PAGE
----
Changes in Cycling and Incidence of Overweight and Obesity among Danish Men and Women

Martin G Rasmussen, Kim Overvad, Anne Tjønneland, Majken K Jensen, Lars Østergaard, Anders Grøntved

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Abstrakt

PURPOSE: Overweight and obesity is associated with increased risk of several non-communicable diseases and is a growing public health issue. The primary purpose of the current study was to investigate incidence of overweight and obesity according to five-year cycling habits. The secondary purpose was to investigate incidence of remission from overweight and obesity according to five-year cycling habits.

METHODS: We analyzed 9014 men and 8661 women without chronic disease who between 1993 and 2003 completed two assessments approximately five years apart. At both assessments participants reported habitual cycling habits. Also, bodyweight and waist circumference was measured by a lab technician at baseline and self-assessed at second examination. We computed multivariable adjusted odds ratios (ORs) with 95% confidence intervals (CIs) for development of and remission from abdominal and general overweight and obesity, according to five-year cycling habits.

RESULTS: Continued cycling was associated with lower odds for incidence of abdominal (men:>102 cm, women:>88 cm) and incidence of general (BMI≥30 kg/m) obesity; compared to no cycling, ORs (95% CIs) were 0.82 (0.74,0.91) and 0.74 (0.60,0.92) for abdominal and general obesity, respectively. Also, those who initiated cycling had lower odds for incidence of abdominal obesity; OR (95% CI) was 0.85 (0.73,1.00) relative to no cycling. Although we found no evidence of remission from abdominal and general overweight and obesity according to five-year cycling habits, those who continued cycling had significantly larger decreases in waist circumference relative to non-cyclists (β-coefficient (95% CI): -0,95 cm (-1,56 cm,-0,33 cm).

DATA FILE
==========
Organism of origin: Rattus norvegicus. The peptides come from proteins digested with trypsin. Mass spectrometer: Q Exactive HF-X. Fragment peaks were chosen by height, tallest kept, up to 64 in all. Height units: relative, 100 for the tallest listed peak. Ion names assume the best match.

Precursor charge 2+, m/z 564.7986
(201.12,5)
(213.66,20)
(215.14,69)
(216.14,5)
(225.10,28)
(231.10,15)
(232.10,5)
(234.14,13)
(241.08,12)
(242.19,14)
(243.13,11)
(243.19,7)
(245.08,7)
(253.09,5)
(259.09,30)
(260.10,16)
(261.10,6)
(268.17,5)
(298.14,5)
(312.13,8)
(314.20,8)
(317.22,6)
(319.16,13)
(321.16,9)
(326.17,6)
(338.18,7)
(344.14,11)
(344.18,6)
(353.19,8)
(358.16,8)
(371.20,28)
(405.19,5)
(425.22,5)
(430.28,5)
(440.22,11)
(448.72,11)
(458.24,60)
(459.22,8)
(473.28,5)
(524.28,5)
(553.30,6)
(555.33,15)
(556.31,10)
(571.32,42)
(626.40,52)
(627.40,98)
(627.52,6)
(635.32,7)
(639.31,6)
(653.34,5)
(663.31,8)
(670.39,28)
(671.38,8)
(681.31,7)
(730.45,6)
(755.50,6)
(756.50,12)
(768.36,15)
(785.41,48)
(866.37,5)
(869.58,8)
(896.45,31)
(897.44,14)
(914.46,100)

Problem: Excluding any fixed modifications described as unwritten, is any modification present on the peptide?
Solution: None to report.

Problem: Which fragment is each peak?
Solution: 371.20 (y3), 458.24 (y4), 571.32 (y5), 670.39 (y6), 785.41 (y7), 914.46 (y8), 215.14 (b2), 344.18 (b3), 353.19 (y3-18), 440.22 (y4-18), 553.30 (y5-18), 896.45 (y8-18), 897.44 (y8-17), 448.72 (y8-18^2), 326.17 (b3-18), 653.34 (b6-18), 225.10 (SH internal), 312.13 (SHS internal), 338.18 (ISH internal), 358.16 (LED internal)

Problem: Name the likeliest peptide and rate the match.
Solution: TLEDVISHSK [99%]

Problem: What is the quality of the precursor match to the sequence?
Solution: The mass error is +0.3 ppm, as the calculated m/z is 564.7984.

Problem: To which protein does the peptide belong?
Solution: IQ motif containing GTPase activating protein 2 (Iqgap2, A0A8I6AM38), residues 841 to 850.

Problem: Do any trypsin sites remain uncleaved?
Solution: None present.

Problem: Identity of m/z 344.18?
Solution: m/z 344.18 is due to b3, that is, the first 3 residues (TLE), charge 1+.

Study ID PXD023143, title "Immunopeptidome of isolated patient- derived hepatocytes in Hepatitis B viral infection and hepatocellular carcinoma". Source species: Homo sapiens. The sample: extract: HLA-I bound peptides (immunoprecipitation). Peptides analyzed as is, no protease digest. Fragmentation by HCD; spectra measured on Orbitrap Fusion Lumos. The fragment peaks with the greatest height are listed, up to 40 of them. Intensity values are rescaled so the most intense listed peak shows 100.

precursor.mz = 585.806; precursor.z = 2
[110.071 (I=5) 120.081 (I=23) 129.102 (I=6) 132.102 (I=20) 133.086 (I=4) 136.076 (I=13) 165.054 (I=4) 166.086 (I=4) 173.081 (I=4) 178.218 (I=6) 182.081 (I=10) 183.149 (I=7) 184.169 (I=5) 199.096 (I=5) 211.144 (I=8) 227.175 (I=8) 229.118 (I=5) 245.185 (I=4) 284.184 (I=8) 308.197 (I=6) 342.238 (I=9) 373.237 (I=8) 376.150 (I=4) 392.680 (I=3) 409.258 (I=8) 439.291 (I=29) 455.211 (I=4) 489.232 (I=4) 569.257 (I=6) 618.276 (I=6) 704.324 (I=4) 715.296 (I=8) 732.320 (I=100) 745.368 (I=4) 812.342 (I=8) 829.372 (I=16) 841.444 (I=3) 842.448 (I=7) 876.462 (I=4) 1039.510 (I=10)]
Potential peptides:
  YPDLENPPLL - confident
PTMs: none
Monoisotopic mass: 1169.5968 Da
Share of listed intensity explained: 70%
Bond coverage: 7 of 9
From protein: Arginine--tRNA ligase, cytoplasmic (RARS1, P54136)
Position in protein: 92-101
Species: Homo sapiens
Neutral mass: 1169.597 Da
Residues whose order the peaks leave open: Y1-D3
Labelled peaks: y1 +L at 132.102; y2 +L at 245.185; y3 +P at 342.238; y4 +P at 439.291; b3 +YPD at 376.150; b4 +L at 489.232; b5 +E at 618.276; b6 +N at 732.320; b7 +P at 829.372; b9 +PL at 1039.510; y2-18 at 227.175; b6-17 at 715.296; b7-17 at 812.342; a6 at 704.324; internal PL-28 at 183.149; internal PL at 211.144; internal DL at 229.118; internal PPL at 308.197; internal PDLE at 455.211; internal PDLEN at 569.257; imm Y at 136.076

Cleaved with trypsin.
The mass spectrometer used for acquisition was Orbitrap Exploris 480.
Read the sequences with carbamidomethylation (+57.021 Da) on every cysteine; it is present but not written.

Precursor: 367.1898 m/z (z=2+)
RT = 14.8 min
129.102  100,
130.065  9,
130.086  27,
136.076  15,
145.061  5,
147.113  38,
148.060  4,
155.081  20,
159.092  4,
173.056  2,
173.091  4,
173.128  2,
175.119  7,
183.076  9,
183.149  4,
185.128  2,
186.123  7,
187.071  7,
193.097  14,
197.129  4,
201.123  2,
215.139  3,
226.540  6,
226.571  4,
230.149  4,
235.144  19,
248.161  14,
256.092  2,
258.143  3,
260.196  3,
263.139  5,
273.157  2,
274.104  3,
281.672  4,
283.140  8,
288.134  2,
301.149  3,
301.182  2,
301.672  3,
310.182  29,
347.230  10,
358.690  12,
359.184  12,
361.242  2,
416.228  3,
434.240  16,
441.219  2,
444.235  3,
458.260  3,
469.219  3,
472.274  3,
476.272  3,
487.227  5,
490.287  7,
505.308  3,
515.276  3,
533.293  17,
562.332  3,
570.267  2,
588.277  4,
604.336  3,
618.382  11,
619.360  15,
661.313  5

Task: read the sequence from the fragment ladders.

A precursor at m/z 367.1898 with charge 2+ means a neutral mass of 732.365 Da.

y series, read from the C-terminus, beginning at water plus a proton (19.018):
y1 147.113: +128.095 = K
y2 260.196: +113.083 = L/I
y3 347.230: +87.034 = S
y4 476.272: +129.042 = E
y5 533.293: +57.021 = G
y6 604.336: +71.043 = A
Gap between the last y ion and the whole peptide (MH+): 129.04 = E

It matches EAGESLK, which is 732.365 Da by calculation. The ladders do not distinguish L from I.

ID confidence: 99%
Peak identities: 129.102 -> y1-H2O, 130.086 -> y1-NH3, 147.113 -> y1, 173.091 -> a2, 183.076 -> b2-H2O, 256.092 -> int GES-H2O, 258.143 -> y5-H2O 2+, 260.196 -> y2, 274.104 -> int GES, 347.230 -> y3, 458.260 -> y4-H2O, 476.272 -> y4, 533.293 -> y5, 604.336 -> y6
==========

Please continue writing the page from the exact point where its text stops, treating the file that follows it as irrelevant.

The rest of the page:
CONCLUSION: Continued cycling compared to no cycling was associated with lower odds for abdominal and general obesity. Also, late-in-life initiation of cycling was associated with lower odds for abdominal obesity, relative to no cycling.

OriginalsprogEngelsk
TidsskriftMedicine and Science in Sports and Exercise
Vol/bind50
Udgave nummer7
Sider (fra-til)1413-1421
ISSN0195-9131
DOI
StatusUdgivet - jul. 2018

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